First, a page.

CORRUPTION REMAINS a serious issue as revealed by a latest international survey, an expert said.
Anti-Corruption Organisation of Thailand secretary-general Mana Nimitmongkol said yesterday that corruption in Thailand is still widespread and difficult to tackle. However, he said awareness among people to fight it has also increased, which is a good sign.
In the international community, Thailand’s image of a highly corrupt country is still an issue of concern, he said, and referred to the latest survey conducted by an international agency that monitors corruption around the world.
Transparency International has published its 2017 report of global corruption barometer entitled “People and Corruption: Asia Pacific”. It estimates that more than 900 million people across 16 surveyed places had paid a bribe in the past year when trying to access basic services such as education or healthcare. Bribery rates for countries vary considerably across the region – from 0.2 per cent in Japan to 69 per cent in India.
The bribery rate for Thailand is 41 per cent compared to Cambodia and Myanmar on 40 per cent. Vietnam’s rate is 65 per cent, while bribery rates for Indonesia and Malaysia are 32 per cent and 23 per cent respectively. The bribery rate for China is 26 per cent.
Thailand, however, does better than peers in terms of the level of corruption increasing last year. There is only 14 per cent sample of people who said that the level of corruption in the country had increased last year, compared to 35 per cent in Cambodia and 22 per cent in Myanmar. Around 65 per cent of people surveyed in Indonesia and 59 per cent in Malaysia said corruption in their countries increased last year.
Mana added that there are some encouraging signs as more and people and businesses organisations in Thailand participate in public campaigns against corruption. For example, recently local institutional investors teamed up to promote good governance among listed companies, saying they would not invest in companies listed on the stock market with less-than-transparent management.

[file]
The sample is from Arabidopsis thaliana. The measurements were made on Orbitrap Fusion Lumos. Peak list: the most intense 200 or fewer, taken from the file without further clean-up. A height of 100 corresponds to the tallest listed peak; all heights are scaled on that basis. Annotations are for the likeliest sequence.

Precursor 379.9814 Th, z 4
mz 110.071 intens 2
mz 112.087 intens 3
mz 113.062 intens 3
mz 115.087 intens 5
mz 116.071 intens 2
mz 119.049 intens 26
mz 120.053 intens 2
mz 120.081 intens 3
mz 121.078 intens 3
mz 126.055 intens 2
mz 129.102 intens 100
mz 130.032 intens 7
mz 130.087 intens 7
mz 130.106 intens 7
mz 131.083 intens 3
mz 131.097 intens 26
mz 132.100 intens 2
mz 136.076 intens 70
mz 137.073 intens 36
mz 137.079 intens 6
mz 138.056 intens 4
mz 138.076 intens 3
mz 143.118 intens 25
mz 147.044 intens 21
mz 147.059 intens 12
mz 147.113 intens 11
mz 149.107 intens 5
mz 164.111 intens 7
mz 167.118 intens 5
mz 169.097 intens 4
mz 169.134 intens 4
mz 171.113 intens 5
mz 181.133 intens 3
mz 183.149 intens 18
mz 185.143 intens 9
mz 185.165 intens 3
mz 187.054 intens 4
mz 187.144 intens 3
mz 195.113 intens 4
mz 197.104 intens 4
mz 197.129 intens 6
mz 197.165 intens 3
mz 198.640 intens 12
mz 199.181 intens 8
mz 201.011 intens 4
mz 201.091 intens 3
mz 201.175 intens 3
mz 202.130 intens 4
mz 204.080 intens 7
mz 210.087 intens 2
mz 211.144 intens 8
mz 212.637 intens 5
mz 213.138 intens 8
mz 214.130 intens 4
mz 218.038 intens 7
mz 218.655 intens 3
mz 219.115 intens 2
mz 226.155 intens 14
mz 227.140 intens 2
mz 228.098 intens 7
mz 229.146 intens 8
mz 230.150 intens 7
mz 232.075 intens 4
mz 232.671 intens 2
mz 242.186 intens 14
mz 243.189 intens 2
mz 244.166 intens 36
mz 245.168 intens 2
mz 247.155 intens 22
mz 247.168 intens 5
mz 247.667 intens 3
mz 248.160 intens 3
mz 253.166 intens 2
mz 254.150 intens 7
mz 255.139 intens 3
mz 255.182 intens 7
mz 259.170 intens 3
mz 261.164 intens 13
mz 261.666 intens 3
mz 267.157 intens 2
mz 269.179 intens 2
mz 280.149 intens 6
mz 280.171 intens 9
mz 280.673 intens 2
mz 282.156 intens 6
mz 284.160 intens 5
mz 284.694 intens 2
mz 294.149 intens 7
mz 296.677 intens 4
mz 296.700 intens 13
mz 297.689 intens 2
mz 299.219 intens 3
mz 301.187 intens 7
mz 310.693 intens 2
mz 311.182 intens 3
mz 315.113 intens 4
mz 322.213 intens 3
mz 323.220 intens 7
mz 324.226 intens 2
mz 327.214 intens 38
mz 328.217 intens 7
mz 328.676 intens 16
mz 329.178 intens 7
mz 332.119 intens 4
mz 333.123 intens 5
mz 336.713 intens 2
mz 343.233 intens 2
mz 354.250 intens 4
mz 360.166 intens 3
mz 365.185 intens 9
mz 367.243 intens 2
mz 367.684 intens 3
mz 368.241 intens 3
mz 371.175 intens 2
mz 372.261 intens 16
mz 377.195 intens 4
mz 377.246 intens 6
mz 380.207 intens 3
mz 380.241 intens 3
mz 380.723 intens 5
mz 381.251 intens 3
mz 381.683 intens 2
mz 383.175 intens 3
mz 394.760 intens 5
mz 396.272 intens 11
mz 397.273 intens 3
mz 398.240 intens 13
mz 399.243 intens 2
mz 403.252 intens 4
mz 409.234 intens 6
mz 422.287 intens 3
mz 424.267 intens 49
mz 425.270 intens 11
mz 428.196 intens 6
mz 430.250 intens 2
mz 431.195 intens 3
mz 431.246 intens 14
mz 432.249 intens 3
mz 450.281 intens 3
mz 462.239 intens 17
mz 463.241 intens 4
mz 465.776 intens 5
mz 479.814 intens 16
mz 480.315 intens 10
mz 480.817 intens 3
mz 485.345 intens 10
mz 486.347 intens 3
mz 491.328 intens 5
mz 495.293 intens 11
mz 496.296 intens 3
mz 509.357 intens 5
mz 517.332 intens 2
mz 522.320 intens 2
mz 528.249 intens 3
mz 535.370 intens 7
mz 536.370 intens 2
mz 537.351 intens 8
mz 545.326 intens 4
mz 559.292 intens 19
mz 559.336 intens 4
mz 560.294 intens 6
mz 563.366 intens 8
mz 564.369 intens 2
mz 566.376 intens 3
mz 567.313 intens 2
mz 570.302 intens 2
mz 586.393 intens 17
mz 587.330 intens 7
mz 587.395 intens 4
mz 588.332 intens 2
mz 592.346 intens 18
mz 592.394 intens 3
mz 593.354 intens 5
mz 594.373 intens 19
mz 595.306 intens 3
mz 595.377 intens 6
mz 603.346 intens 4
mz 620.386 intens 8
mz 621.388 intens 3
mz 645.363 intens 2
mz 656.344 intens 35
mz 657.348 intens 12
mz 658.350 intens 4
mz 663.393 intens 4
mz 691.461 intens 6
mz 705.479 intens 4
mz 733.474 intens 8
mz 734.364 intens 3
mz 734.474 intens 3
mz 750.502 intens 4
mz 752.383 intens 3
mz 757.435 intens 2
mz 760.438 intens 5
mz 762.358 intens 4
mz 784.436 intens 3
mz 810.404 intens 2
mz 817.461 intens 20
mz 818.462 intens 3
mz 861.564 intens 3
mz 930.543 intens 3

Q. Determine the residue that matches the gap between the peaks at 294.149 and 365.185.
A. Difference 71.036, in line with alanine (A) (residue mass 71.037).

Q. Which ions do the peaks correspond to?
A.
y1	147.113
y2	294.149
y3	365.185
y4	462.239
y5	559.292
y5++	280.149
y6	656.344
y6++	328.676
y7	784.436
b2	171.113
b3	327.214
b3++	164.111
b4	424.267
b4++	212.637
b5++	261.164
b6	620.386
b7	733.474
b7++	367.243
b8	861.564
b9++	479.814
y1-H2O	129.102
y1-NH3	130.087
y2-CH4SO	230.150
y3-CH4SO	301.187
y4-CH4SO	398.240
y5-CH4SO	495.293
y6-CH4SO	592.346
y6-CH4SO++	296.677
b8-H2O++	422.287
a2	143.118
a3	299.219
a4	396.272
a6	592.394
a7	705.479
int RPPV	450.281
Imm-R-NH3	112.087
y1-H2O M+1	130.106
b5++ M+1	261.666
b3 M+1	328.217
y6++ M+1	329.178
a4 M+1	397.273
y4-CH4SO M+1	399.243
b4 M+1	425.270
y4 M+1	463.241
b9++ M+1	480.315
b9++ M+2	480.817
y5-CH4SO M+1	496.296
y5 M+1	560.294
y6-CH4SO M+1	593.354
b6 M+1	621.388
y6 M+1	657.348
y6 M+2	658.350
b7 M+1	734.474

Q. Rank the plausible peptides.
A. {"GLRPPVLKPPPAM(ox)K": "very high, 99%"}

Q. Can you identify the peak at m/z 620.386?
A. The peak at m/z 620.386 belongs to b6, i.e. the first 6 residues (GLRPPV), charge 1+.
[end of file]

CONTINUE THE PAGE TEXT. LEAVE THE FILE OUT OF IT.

While the government may have tried to grill corrupt politicians it, however, has been criticised for turning a blind eye to its ministers and associates. “The role of the present government is a subject for criticism among the public,” said Mana.
Transparency International interviewed nearly 22,000 people about their recent experience of corruption in 16 countries and territories in the Asia-Pacific region.
Police top the list of public services most often demanding a bribe. Just under a third of people who had come into contact with a police officer in the last 12 months said they paid a bribe, according to the report.
Overall, 38 per cent of the poorest people surveyed said they paid a bribe, which is the highest proportion of any income group.
Interestingly, younger people are being squeezed harder.
People aged under 35 are more likely to have to pay a bribe to access a public service, according to the report.
Similar proportions of both men and women have paid a bribe in the last 12 months, or 30 per cent of men and 27 per cent of women.
The agency also noted that what is clear is that public-sector graft is a crime that affects men and women, young and old, and rich and poor, and must be urgently addressed in order to further social progress in the region.
The report suggests lawmakers across the region need do much more to support whistleblowers and that governments must keep promises to combat corruption.
This report comes at a key moment when many governments in the region are preparing their agendas to meet the United Nations Sustainable Development Goals (SDGs). The SDGs set out development priorities for 2030, which include reducing corruption and bribery in all their forms.